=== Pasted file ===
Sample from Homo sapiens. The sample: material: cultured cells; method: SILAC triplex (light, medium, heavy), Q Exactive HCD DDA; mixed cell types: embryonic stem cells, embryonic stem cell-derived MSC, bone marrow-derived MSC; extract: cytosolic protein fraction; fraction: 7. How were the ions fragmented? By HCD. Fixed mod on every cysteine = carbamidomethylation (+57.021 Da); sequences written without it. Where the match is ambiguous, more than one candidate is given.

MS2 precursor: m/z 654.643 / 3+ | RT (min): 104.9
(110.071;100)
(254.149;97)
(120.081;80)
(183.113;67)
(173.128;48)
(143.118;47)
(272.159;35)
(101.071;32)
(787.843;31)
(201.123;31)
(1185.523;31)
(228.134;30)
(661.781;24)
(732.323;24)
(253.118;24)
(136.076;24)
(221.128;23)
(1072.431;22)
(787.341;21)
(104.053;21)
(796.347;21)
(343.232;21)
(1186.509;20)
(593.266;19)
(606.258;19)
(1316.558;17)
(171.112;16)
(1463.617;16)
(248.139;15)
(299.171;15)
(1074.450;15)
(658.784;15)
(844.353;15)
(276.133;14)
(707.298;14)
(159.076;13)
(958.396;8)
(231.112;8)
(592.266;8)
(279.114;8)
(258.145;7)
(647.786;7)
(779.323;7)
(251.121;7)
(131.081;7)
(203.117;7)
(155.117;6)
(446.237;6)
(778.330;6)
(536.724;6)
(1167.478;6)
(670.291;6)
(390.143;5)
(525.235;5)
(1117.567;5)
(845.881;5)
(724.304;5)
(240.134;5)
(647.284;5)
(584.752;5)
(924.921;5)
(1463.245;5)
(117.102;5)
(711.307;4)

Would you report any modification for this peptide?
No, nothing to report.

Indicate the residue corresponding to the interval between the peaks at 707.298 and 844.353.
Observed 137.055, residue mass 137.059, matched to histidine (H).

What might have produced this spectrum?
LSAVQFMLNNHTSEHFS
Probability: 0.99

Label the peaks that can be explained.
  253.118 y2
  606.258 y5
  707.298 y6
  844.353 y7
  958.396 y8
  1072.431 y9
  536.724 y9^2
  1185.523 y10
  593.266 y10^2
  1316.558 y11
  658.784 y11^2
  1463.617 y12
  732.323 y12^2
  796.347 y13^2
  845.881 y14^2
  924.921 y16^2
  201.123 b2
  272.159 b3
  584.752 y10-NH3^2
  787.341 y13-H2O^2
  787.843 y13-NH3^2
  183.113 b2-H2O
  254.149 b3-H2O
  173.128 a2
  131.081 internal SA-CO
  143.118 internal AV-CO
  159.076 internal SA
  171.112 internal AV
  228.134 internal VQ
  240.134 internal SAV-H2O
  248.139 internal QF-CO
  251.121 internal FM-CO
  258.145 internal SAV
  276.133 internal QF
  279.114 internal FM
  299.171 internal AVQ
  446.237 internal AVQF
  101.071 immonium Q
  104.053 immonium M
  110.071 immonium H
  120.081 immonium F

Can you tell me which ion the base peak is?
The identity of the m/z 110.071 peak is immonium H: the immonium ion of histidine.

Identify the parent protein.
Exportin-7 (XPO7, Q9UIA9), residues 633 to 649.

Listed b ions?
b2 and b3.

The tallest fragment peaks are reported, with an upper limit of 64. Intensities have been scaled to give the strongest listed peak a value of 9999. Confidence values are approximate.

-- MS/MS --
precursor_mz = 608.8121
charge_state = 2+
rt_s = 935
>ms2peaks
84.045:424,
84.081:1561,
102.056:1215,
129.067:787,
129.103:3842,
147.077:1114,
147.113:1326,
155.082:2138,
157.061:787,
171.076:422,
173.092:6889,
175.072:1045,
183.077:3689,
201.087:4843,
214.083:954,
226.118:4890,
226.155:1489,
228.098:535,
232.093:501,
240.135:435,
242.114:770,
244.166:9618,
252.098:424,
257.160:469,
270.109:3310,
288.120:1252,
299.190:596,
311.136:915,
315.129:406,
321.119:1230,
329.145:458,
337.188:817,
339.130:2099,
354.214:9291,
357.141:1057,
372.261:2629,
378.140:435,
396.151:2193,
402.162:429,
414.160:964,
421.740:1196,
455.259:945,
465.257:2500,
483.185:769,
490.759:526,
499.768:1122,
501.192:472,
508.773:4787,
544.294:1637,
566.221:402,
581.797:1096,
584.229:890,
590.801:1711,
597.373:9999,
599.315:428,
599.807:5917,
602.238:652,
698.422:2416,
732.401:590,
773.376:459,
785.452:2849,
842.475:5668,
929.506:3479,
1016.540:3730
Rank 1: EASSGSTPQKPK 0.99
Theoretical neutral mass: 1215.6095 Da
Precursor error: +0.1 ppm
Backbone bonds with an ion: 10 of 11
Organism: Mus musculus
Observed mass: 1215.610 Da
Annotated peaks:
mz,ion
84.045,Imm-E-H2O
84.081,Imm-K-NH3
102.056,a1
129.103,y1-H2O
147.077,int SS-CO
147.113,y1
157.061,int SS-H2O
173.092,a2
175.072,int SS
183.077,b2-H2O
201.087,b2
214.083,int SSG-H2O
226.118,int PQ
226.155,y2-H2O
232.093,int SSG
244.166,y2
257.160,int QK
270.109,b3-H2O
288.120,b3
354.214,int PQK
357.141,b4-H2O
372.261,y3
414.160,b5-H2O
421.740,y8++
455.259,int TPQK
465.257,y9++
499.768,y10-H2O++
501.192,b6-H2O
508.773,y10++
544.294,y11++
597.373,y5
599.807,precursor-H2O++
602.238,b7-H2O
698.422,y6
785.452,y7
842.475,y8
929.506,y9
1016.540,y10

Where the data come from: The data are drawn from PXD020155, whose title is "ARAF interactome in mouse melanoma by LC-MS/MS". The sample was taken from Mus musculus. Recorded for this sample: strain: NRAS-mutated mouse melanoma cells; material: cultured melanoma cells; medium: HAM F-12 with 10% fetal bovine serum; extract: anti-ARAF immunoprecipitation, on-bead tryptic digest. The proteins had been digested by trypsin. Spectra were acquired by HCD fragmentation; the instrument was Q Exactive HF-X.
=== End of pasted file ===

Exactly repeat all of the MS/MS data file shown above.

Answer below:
Sample from Homo sapiens. The sample: material: cultured cells; method: SILAC triplex (light, medium, heavy), Q Exactive HCD DDA; mixed cell types: embryonic stem cells, embryonic stem cell-derived MSC, bone marrow-derived MSC; extract: cytosolic protein fraction; fraction: 7. How were the ions fragmented? By HCD. Fixed mod on every cysteine = carbamidomethylation (+57.021 Da); sequences written without it. Where the match is ambiguous, more than one candidate is given.

MS2 precursor: m/z 654.643 / 3+ | RT (min): 104.9
(110.071;100)
(254.149;97)
(120.081;80)
(183.113;67)
(173.128;48)
(143.118;47)
(272.159;35)
(101.071;32)
(787.843;31)
(201.123;31)
(1185.523;31)
(228.134;30)
(661.781;24)
(732.323;24)
(253.118;24)
(136.076;24)
(221.128;23)
(1072.431;22)
(787.341;21)
(104.053;21)
(796.347;21)
(343.232;21)
(1186.509;20)
(593.266;19)
(606.258;19)
(1316.558;17)
(171.112;16)
(1463.617;16)
(248.139;15)
(299.171;15)
(1074.450;15)
(658.784;15)
(844.353;15)
(276.133;14)
(707.298;14)
(159.076;13)
(958.396;8)
(231.112;8)
(592.266;8)
(279.114;8)
(258.145;7)
(647.786;7)
(779.323;7)
(251.121;7)
(131.081;7)
(203.117;7)
(155.117;6)
(446.237;6)
(778.330;6)
(536.724;6)
(1167.478;6)
(670.291;6)
(390.143;5)
(525.235;5)
(1117.567;5)
(845.881;5)
(724.304;5)
(240.134;5)
(647.284;5)
(584.752;5)
(924.921;5)
(1463.245;5)
(117.102;5)
(711.307;4)

Would you report any modification for this peptide?
No, nothing to report.

Indicate the residue corresponding to the interval between the peaks at 707.298 and 844.353.
Observed 137.055, residue mass 137.059, matched to histidine (H).

What might have produced this spectrum?
LSAVQFMLNNHTSEHFS
Probability: 0.99

Label the peaks that can be explained.
  253.118 y2
  606.258 y5
  707.298 y6
  844.353 y7
  958.396 y8
  1072.431 y9
  536.724 y9^2
  1185.523 y10
  593.266 y10^2
  1316.558 y11
  658.784 y11^2
  1463.617 y12
  732.323 y12^2
  796.347 y13^2
  845.881 y14^2
  924.921 y16^2
  201.123 b2
  272.159 b3
  584.752 y10-NH3^2
  787.341 y13-H2O^2
  787.843 y13-NH3^2
  183.113 b2-H2O
  254.149 b3-H2O
  173.128 a2
  131.081 internal SA-CO
  143.118 internal AV-CO
  159.076 internal SA
  171.112 internal AV
  228.134 internal VQ
  240.134 internal SAV-H2O
  248.139 internal QF-CO
  251.121 internal FM-CO
  258.145 internal SAV
  276.133 internal QF
  279.114 internal FM
  299.171 internal AVQ
  446.237 internal AVQF
  101.071 immonium Q
  104.053 immonium M
  110.071 immonium H
  120.081 immonium F

Can you tell me which ion the base peak is?
The identity of the m/z 110.071 peak is immonium H: the immonium ion of histidine.

Identify the parent protein.
Exportin-7 (XPO7, Q9UIA9), residues 633 to 649.

Listed b ions?
b2 and b3.

The tallest fragment peaks are reported, with an upper limit of 64. Intensities have been scaled to give the strongest listed peak a value of 9999. Confidence values are approximate.

-- MS/MS --
precursor_mz = 608.8121
charge_state = 2+
rt_s = 935
>ms2peaks
84.045:424,
84.081:1561,
102.056:1215,
129.067:787,
129.103:3842,
147.077:1114,
147.113:1326,
155.082:2138,
157.061:787,
171.076:422,
173.092:6889,
175.072:1045,
183.077:3689,
201.087:4843,
214.083:954,
226.118:4890,
226.155:1489,
228.098:535,
232.093:501,
240.135:435,
242.114:770,
244.166:9618,
252.098:424,
257.160:469,
270.109:3310,
288.120:1252,
299.190:596,
311.136:915,
315.129:406,
321.119:1230,
329.145:458,
337.188:817,
339.130:2099,
354.214:9291,
357.141:1057,
372.261:2629,
378.140:435,
396.151:2193,
402.162:429,
414.160:964,
421.740:1196,
455.259:945,
465.257:2500,
483.185:769,
490.759:526,
499.768:1122,
501.192:472,
508.773:4787,
544.294:1637,
566.221:402,
581.797:1096,
584.229:890,
590.801:1711,
597.373:9999,
599.315:428,
599.807:5917,
602.238:652,
698.422:2416,
732.401:590,
773.376:459,
785.452:2849,
842.475:5668,
929.506:3479,
1016.540:3730
Rank 1: EASSGSTPQKPK 0.99
Theoretical neutral mass: 1215.6095 Da
Precursor error: +0.1 ppm
Backbone bonds with an ion: 10 of 11
Organism: Mus musculus
Observed mass: 1215.610 Da
Annotated peaks:
mz,ion
84.045,Imm-E-H2O
84.081,Imm-K-NH3
102.056,a1
129.103,y1-H2O
147.077,int SS-CO
147.113,y1
157.061,int SS-H2O
173.092,a2
175.072,int SS
183.077,b2-H2O
201.087,b2
214.083,int SSG-H2O
226.118,int PQ
226.155,y2-H2O
232.093,int SSG
244.166,y2
257.160,int QK
270.109,b3-H2O
288.120,b3
354.214,int PQK
357.141,b4-H2O
372.261,y3
414.160,b5-H2O
421.740,y8++
455.259,int TPQK
465.257,y9++
499.768,y10-H2O++
501.192,b6-H2O
508.773,y10++
544.294,y11++
597.373,y5
599.807,precursor-H2O++
602.238,b7-H2O
698.422,y6
785.452,y7
842.475,y8
929.506,y9
1016.540,y10

Where the data come from: The data are drawn from PXD020155, whose title is "ARAF interactome in mouse melanoma by LC-MS/MS". The sample was taken from Mus musculus. Recorded for this sample: strain: NRAS-mutated mouse melanoma cells; material: cultured melanoma cells; medium: HAM F-12 with 10% fetal bovine serum; extract: anti-ARAF immunoprecipitation, on-bead tryptic digest. The proteins had been digested by trypsin. Spectra were acquired by HCD fragmentation; the instrument was Q Exactive HF-X.